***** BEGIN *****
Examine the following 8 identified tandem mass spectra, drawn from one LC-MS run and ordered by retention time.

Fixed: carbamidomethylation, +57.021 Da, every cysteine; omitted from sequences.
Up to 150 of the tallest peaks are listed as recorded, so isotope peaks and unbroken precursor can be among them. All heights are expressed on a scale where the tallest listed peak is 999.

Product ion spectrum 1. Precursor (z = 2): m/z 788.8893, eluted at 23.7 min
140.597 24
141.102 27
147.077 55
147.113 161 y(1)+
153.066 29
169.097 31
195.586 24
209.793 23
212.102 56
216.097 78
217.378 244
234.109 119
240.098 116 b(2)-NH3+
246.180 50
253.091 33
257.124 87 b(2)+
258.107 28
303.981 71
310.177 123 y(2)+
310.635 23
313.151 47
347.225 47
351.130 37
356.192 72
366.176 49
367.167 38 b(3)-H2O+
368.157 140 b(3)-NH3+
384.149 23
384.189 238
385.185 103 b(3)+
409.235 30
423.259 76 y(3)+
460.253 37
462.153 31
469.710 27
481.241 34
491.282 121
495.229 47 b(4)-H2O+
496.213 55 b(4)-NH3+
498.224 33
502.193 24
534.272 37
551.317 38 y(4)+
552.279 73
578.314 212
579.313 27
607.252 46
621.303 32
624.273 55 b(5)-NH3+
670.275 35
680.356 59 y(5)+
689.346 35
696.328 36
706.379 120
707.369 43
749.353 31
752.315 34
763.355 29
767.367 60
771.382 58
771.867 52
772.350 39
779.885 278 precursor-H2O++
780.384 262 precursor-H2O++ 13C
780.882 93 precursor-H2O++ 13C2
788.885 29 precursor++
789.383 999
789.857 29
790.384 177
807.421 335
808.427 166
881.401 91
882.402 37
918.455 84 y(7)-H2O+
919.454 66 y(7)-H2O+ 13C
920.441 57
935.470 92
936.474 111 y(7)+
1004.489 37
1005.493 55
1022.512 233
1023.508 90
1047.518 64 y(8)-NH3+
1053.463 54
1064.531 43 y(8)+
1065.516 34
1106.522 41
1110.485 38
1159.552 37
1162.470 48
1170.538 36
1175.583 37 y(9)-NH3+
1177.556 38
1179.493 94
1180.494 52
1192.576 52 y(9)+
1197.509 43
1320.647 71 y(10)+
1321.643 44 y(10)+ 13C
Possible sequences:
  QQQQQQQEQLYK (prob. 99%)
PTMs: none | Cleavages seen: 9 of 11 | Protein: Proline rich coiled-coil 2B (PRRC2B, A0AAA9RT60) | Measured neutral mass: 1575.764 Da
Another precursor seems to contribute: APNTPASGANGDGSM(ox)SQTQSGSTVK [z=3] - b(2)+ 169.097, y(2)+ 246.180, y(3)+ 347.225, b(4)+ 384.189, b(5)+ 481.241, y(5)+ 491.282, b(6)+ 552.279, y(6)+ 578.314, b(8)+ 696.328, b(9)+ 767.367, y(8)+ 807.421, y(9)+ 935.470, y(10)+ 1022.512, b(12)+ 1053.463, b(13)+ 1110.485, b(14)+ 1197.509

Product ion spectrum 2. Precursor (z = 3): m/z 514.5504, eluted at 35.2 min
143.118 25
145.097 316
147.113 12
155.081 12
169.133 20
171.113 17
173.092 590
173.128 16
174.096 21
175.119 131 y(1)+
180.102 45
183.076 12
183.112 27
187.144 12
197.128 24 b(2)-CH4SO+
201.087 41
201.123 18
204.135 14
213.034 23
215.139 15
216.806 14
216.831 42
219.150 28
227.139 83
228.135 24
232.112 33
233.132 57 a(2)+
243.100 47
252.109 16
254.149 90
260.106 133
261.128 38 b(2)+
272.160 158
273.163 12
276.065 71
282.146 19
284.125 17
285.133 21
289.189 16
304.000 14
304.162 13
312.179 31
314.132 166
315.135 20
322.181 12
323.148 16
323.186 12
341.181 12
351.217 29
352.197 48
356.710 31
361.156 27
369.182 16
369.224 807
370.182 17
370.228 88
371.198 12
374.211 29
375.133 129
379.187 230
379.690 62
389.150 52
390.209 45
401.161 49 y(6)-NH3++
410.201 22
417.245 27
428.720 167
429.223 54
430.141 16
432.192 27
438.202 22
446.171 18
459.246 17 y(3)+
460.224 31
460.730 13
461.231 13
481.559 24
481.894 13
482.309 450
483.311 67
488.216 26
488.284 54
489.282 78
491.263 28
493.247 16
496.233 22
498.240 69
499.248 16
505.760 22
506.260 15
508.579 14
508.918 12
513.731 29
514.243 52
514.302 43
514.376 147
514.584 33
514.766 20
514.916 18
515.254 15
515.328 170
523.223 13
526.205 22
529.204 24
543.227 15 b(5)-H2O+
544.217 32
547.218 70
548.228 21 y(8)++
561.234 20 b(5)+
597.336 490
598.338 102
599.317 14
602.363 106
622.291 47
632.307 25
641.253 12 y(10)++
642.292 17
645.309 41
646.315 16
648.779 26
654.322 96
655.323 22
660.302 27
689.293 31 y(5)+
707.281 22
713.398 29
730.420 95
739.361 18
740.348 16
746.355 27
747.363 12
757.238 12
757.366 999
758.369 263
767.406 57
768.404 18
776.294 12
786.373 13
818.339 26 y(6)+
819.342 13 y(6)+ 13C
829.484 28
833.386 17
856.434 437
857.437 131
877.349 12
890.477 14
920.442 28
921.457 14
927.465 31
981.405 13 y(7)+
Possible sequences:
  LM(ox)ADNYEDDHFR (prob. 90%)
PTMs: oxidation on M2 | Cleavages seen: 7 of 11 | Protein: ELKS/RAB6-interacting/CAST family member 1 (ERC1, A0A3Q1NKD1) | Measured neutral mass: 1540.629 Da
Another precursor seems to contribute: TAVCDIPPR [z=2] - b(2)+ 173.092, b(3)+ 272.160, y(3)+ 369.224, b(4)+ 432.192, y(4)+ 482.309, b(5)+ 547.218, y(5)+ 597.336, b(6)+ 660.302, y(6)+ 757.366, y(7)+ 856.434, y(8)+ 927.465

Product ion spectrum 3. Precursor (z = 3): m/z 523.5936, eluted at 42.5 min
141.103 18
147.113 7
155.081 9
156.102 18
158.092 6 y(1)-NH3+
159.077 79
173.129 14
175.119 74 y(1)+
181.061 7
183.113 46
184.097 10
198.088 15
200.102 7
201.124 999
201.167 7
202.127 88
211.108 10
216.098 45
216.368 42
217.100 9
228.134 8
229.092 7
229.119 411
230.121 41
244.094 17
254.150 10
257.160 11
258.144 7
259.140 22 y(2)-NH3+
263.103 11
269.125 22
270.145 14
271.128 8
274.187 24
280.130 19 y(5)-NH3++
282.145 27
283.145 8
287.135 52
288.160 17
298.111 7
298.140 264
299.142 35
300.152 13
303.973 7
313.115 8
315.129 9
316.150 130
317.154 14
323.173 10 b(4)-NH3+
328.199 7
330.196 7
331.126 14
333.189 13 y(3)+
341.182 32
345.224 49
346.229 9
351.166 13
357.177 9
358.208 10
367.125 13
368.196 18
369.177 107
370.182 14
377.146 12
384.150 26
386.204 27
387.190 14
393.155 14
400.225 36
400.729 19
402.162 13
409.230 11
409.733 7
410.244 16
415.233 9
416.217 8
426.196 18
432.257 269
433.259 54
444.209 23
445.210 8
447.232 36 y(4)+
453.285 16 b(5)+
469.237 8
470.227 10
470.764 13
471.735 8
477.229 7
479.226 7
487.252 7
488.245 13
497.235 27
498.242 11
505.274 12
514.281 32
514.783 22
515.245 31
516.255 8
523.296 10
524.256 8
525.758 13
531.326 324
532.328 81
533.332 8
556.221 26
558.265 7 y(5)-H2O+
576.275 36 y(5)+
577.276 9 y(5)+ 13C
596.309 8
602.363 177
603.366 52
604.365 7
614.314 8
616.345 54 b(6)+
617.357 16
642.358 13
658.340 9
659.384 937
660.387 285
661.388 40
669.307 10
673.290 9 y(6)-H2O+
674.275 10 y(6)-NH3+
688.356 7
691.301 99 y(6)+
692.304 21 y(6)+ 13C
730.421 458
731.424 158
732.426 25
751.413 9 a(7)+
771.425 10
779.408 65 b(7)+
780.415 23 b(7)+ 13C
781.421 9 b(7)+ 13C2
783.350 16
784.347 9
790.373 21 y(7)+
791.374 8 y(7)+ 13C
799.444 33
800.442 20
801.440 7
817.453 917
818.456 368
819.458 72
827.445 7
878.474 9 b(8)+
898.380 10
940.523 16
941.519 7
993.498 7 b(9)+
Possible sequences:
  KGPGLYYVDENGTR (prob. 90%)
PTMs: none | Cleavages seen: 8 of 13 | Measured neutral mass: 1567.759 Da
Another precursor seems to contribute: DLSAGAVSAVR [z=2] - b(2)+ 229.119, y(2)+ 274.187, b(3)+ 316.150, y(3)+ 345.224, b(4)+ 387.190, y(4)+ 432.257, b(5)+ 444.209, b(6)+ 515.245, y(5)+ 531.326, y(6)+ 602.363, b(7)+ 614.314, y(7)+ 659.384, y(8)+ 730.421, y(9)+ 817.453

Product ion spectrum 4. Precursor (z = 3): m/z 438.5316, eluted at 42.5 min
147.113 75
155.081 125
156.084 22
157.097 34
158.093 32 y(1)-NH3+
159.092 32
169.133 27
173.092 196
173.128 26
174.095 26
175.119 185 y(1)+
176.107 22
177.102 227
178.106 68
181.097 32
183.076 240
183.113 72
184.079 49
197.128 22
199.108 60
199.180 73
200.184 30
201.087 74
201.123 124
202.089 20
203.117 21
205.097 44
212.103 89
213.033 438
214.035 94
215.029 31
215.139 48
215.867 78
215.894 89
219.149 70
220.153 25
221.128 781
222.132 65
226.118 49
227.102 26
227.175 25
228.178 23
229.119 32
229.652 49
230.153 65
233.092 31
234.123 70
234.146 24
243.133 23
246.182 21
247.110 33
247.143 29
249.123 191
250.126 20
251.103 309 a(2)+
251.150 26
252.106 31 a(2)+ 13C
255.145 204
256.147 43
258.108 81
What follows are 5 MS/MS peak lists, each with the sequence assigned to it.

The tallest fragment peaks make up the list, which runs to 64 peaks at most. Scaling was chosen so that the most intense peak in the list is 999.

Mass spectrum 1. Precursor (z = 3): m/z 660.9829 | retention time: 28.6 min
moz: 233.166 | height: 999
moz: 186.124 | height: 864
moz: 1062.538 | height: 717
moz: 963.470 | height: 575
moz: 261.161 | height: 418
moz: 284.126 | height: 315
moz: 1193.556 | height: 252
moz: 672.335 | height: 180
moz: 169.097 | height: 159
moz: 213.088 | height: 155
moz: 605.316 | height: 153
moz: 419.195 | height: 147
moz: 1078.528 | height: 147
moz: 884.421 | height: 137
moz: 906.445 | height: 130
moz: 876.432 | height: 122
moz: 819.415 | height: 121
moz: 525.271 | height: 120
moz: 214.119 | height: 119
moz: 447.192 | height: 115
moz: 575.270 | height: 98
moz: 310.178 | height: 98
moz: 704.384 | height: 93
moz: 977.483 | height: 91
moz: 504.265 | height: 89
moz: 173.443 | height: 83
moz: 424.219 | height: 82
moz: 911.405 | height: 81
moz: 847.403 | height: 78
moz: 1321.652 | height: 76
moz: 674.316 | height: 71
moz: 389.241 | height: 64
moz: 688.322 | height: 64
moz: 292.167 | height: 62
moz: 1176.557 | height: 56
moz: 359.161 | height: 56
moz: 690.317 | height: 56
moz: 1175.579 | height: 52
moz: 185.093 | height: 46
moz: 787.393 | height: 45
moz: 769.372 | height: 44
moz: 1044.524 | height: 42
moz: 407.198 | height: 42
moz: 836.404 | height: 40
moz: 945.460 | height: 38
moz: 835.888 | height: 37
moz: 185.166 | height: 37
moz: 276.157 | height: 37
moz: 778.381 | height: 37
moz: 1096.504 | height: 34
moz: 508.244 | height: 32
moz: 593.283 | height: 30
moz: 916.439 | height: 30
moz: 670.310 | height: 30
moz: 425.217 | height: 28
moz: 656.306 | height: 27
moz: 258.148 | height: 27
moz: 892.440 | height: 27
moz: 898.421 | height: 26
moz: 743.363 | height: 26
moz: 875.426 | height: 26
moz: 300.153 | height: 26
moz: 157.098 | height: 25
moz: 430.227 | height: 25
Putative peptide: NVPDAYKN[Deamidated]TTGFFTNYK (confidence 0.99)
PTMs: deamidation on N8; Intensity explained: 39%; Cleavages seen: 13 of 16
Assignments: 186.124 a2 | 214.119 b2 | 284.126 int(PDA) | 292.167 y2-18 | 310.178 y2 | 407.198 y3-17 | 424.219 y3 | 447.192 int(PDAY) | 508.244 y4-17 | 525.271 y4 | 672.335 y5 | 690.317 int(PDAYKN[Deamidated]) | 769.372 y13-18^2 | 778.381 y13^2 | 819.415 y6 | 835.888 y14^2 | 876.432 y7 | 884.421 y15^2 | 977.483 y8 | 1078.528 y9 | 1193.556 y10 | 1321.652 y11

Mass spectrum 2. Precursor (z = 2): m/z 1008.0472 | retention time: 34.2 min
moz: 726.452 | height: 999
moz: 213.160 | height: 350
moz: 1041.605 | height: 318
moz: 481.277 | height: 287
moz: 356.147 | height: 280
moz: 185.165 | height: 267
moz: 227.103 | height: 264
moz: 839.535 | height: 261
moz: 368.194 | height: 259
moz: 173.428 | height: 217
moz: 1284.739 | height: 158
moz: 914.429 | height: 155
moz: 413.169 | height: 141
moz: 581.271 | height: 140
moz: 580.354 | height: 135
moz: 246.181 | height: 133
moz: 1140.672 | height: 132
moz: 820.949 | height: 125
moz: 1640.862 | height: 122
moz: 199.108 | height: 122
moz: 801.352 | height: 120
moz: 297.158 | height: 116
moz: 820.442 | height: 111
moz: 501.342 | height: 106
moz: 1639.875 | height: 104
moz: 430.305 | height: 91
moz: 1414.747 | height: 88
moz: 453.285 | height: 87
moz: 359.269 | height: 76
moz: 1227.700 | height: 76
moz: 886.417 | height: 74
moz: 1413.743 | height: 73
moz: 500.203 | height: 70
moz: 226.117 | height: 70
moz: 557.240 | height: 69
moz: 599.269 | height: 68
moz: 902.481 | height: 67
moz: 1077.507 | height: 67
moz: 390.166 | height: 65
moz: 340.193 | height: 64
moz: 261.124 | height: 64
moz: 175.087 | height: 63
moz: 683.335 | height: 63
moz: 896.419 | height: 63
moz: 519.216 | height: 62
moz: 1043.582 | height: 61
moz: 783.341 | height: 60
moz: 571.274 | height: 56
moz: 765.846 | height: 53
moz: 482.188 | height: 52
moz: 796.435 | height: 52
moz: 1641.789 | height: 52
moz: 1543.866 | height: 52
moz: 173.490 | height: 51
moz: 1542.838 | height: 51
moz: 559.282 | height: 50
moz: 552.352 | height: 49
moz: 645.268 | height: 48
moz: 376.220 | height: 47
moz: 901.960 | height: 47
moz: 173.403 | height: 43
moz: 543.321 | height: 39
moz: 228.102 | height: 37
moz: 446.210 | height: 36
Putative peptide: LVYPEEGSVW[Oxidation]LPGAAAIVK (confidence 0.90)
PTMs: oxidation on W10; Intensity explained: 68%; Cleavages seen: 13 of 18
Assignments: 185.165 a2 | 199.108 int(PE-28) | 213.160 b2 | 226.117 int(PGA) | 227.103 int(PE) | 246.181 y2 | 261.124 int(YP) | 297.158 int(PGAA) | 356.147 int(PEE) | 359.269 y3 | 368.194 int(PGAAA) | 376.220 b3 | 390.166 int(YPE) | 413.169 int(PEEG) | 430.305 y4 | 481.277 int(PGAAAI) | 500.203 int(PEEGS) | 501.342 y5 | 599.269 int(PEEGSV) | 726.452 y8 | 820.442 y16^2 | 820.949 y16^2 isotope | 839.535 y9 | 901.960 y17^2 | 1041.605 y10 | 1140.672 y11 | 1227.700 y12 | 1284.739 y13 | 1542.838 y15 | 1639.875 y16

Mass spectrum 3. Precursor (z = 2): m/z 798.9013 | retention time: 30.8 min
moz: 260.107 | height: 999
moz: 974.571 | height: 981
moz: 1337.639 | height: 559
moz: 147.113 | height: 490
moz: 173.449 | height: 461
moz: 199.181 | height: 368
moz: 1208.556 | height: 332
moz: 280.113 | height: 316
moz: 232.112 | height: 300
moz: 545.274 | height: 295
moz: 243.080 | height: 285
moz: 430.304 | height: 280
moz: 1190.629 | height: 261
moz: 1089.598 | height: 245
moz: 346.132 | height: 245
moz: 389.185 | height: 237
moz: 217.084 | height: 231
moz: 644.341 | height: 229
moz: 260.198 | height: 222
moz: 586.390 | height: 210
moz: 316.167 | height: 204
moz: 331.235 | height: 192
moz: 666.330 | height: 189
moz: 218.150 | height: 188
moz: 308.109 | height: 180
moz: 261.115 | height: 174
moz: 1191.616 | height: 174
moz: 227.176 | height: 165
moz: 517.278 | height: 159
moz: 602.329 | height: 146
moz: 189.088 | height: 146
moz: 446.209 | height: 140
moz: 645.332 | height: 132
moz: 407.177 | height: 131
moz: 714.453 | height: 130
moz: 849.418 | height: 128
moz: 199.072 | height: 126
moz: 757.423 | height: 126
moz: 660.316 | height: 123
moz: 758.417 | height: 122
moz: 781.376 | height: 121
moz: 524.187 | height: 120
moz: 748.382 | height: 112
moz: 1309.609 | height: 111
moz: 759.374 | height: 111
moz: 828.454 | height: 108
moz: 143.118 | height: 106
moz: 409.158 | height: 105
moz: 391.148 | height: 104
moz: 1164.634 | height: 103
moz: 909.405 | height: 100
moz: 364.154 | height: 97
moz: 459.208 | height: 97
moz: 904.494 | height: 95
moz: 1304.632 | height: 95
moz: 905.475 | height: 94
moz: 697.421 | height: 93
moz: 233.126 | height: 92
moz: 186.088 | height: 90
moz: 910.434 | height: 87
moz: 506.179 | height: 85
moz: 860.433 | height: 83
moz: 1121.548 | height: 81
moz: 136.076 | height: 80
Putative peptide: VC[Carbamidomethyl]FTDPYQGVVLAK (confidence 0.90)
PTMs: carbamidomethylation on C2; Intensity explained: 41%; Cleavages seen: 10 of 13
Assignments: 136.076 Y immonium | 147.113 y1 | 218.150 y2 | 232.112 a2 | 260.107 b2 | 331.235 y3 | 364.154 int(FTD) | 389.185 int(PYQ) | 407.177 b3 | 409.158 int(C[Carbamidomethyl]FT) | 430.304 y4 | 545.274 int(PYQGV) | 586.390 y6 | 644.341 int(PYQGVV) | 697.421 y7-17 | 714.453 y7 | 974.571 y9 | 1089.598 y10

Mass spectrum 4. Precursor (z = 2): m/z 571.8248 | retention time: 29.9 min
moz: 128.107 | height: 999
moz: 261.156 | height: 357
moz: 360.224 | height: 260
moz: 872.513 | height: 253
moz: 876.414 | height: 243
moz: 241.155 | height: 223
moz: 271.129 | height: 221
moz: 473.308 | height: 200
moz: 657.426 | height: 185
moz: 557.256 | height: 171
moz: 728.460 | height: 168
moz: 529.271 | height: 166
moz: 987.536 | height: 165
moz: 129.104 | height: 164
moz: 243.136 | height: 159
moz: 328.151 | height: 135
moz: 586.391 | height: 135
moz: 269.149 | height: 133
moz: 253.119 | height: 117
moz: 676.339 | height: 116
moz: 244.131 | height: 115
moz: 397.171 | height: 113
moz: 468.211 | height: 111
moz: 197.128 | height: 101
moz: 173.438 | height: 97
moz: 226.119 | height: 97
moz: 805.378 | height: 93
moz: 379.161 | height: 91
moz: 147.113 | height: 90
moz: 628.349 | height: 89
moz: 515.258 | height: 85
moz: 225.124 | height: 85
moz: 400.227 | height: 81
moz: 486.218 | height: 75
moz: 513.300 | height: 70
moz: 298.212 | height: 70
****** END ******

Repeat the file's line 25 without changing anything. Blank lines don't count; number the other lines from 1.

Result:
313.151 47